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Tide turns in battle for tobacco control

It was less than a decade ago, but the days of smoky restaurants and bars are now bracketed alongside driving without seatbelts and a slug of whisky in a baby’s bottle.

Since the legislation for smoke-free public places in 2007 (a year earlier in Scotland), the tide has turned still further. Recent victories, in which the BMA has worked closely with other members of the Smokefree Action Coalition to support, include the banning of smoking in cars when children are present in England and Wales, with similar plans in Scotland. In addition, standardised packaging will be introduced across the UK from May next year.

But given that smoking still kills 100,000 people a year in the UK, it is only to be expected that public health doctors will be seeking to pursue further the battle for effective tobacco control.

At last year’s BMA annual representative meeting, London research assistant in academic public health Tim Crocker-Buqué made headlines with his call – overwhelmingly backed - to ban the sale of tobacco to anyone born after the year 2000

He said at the time: I do not want our children smoking and nor should anybody else. If they haven’t already started, then let’s keep them smoke-free for life.’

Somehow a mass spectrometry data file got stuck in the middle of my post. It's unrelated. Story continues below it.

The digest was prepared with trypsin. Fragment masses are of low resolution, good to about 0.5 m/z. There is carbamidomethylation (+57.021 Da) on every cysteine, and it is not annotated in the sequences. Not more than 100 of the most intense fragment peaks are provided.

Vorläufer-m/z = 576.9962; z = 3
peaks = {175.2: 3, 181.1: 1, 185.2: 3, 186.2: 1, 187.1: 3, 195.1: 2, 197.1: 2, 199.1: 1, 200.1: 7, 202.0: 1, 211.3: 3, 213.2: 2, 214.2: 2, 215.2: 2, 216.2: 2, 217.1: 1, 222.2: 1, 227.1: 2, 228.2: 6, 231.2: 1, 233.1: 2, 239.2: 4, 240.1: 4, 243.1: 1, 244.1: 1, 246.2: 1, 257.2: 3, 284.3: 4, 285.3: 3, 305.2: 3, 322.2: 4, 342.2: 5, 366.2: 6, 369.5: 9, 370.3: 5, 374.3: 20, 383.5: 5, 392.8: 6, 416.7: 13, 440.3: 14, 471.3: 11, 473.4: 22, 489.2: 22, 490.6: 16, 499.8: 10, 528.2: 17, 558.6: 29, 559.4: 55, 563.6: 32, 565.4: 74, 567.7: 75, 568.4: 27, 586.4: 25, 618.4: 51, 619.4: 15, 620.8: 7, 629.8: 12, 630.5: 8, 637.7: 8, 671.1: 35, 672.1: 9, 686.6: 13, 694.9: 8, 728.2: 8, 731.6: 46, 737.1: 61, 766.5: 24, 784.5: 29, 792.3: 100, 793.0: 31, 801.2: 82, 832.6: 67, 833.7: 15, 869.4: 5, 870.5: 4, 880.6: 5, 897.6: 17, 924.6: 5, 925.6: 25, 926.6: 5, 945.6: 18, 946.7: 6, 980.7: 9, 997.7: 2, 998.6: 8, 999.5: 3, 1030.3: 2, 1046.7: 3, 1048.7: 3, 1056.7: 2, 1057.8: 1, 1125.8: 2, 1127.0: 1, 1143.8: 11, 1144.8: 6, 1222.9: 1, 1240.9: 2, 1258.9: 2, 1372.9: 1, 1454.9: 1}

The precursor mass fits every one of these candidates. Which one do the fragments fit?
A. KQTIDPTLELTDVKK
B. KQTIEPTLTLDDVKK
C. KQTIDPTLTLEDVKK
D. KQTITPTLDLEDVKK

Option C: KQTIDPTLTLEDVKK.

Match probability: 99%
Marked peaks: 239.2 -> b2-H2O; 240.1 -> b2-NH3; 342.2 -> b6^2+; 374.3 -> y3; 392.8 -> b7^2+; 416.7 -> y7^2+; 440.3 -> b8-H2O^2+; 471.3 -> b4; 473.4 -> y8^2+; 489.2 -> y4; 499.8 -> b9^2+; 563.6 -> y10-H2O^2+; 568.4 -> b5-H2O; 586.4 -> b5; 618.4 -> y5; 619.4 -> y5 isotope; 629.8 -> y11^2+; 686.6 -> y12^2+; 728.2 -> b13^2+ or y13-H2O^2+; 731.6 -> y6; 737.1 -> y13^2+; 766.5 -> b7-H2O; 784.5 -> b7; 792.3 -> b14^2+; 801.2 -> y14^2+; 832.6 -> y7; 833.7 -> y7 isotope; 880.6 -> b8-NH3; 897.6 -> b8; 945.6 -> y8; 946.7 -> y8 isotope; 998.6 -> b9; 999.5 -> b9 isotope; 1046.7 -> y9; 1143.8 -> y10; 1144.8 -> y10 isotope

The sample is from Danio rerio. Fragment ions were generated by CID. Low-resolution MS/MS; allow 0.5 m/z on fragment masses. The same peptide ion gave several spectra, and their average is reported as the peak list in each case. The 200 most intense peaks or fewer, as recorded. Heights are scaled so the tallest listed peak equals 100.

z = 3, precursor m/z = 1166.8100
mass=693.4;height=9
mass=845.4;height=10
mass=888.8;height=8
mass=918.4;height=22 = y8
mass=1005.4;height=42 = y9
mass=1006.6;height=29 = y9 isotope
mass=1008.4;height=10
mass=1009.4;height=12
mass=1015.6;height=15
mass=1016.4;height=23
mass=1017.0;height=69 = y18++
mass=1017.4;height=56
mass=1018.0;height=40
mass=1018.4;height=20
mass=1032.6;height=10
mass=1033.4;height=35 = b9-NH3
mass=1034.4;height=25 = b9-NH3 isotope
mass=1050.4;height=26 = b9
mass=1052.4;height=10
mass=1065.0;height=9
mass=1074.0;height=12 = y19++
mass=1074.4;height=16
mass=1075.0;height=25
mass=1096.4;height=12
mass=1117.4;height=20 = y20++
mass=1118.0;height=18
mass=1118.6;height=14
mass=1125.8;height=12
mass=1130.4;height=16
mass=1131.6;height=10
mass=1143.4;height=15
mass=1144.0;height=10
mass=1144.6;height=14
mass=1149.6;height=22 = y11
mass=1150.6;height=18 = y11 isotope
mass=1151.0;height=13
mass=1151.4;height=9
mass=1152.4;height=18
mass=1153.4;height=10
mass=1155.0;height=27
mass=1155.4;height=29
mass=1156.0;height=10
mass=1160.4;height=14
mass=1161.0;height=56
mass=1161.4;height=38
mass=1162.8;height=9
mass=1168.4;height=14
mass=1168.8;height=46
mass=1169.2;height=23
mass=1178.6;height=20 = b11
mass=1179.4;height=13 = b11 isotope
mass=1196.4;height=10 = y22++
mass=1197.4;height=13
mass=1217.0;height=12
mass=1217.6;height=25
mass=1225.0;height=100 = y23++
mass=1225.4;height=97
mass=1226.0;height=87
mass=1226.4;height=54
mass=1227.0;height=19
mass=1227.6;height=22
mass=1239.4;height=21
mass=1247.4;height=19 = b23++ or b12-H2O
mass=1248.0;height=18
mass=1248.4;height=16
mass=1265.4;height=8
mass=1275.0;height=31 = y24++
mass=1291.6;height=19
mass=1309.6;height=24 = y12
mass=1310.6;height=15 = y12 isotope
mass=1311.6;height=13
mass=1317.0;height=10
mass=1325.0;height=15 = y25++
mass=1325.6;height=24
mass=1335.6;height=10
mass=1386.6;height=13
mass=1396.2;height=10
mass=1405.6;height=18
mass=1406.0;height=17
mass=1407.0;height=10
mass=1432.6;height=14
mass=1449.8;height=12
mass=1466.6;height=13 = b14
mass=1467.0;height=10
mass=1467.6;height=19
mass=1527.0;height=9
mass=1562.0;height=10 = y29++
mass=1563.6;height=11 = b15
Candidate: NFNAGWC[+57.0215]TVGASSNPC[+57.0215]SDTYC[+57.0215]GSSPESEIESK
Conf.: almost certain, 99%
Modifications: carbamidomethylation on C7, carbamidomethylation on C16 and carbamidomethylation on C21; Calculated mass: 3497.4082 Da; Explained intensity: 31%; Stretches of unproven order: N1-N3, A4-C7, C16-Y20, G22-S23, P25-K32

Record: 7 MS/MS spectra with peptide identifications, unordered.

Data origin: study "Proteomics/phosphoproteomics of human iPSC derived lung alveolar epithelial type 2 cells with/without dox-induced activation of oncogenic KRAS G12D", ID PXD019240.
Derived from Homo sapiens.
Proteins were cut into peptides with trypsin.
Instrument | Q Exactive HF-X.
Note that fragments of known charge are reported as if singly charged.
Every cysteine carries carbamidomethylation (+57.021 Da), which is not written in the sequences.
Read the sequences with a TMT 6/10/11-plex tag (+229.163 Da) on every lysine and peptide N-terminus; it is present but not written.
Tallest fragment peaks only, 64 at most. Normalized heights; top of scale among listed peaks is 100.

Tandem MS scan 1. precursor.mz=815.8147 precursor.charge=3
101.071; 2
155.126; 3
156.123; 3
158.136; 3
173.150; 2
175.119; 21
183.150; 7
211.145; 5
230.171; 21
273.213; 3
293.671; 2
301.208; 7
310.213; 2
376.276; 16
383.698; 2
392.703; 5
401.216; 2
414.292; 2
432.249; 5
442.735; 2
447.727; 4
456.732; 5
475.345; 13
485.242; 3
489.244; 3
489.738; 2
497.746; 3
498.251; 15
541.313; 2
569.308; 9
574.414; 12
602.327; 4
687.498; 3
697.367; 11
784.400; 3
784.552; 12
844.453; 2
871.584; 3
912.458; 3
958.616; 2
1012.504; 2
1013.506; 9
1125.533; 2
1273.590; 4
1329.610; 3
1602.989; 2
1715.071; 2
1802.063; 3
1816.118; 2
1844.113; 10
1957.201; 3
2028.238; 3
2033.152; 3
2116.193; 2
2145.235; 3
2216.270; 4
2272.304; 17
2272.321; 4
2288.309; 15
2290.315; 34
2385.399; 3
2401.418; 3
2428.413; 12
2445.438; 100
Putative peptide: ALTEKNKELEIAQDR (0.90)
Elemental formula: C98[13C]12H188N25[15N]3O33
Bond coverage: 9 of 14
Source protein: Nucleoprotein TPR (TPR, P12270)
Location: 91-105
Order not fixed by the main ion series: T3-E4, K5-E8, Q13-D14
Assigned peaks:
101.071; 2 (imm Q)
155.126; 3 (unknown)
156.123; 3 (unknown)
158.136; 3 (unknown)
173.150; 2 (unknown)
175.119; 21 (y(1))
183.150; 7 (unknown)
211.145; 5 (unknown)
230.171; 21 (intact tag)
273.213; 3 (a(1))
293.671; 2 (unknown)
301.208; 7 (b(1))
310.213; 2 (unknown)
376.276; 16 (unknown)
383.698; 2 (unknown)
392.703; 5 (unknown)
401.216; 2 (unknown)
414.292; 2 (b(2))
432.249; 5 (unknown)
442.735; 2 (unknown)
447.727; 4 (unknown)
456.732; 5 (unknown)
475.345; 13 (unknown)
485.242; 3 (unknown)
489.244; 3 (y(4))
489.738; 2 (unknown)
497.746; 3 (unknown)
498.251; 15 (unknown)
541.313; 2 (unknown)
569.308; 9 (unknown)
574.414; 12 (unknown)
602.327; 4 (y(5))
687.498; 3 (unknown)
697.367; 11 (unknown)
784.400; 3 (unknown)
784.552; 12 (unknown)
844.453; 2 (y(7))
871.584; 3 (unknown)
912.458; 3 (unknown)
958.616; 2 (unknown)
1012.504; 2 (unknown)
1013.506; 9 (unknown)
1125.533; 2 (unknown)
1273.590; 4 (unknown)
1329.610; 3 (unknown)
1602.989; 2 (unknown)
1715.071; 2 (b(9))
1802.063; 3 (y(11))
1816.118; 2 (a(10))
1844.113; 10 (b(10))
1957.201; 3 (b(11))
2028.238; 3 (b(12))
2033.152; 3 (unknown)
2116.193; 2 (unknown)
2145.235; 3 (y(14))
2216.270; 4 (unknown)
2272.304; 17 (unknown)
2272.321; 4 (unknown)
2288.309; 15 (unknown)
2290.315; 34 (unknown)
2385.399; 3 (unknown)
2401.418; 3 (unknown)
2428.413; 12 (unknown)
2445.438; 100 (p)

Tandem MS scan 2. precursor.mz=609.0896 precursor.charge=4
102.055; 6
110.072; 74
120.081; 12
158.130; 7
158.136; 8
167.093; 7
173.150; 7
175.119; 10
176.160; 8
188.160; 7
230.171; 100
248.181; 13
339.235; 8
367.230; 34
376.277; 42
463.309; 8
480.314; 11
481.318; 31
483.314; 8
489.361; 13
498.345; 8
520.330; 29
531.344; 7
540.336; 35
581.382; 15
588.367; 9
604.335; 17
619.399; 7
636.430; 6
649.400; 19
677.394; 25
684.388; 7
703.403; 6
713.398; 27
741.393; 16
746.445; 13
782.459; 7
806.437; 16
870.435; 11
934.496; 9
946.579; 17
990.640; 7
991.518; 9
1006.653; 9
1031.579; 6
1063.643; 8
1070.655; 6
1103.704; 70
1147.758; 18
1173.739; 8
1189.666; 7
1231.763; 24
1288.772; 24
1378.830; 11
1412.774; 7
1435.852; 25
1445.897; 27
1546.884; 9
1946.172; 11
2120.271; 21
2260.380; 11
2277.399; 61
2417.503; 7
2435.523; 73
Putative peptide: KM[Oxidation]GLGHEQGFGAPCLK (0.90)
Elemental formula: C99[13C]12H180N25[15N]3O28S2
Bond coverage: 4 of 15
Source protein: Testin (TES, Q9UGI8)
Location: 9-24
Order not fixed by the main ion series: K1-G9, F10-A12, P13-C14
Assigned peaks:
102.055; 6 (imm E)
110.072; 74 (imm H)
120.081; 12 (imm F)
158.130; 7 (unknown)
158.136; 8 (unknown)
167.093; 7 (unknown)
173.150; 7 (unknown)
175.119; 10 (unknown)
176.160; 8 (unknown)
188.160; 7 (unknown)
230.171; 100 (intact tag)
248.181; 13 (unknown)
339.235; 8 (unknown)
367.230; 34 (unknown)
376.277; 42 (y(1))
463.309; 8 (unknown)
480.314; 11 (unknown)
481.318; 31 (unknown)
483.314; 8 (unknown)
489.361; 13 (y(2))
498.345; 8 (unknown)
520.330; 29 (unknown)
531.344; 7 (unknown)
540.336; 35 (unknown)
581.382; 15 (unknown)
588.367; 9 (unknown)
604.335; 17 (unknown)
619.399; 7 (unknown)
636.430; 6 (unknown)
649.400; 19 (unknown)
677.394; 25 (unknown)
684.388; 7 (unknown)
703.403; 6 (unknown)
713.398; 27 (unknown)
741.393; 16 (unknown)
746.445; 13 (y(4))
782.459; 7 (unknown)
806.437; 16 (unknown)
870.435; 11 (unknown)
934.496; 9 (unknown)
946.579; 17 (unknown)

At this year’s annual conference of public health medicine Dr Crocker-Buqué is calling for the Department of Health to be bold in publishing a new tobacco control strategy.

It includes reiterating the ARM’s proposal to limit the sale of tobacco products, but also closer scrutiny of the tobacco industry through a mandatory requirement to report on its sales data, marketing strategy and lobbying activity, and an annual levy on tobacco companies to provide funding for future tobacco control and smoking cessation services. 

The motion also calls for stronger regulation of e-cigarette sales and usage. This matches the concerns already expressed by the BMA about the potential for e-cigarettes to undermine the progress made on tobacco control.

While it is recognised that e-cigarettes could play an important role in reducing the harm caused by tobacco, stronger regulation is needed to ensure that all products on the market are safe and effective in helping smokers cut down and quit, and that their marketing and promotion does not appeal to children and non-smokers.

Dr Crocker Buqué says: ‘About 80 per cent of people start smoking in their teenage years and they end up addicted usually for the rest of their lives.  Banning sales of cigarettes for people born after a certain year means we don’t penalize people who are already smokers which might be very difficult morally and ethically.’

On e-cigarettes, he says: ‘At the moment having adverts which make it look glamorous to young people is undoing a lot of the work done for the last 15 or 20 years or so If you re-normalise smoking e-cigarettes to teenagers and then they graduate onto smoking combustible tobacco as adults that won’t have done them any good. 

‘However it’s possible e-cigarettes might be used by current smokers to give up, so you don’t want to regulate them too heavily because they might be useful. There’s a balance to be struck.’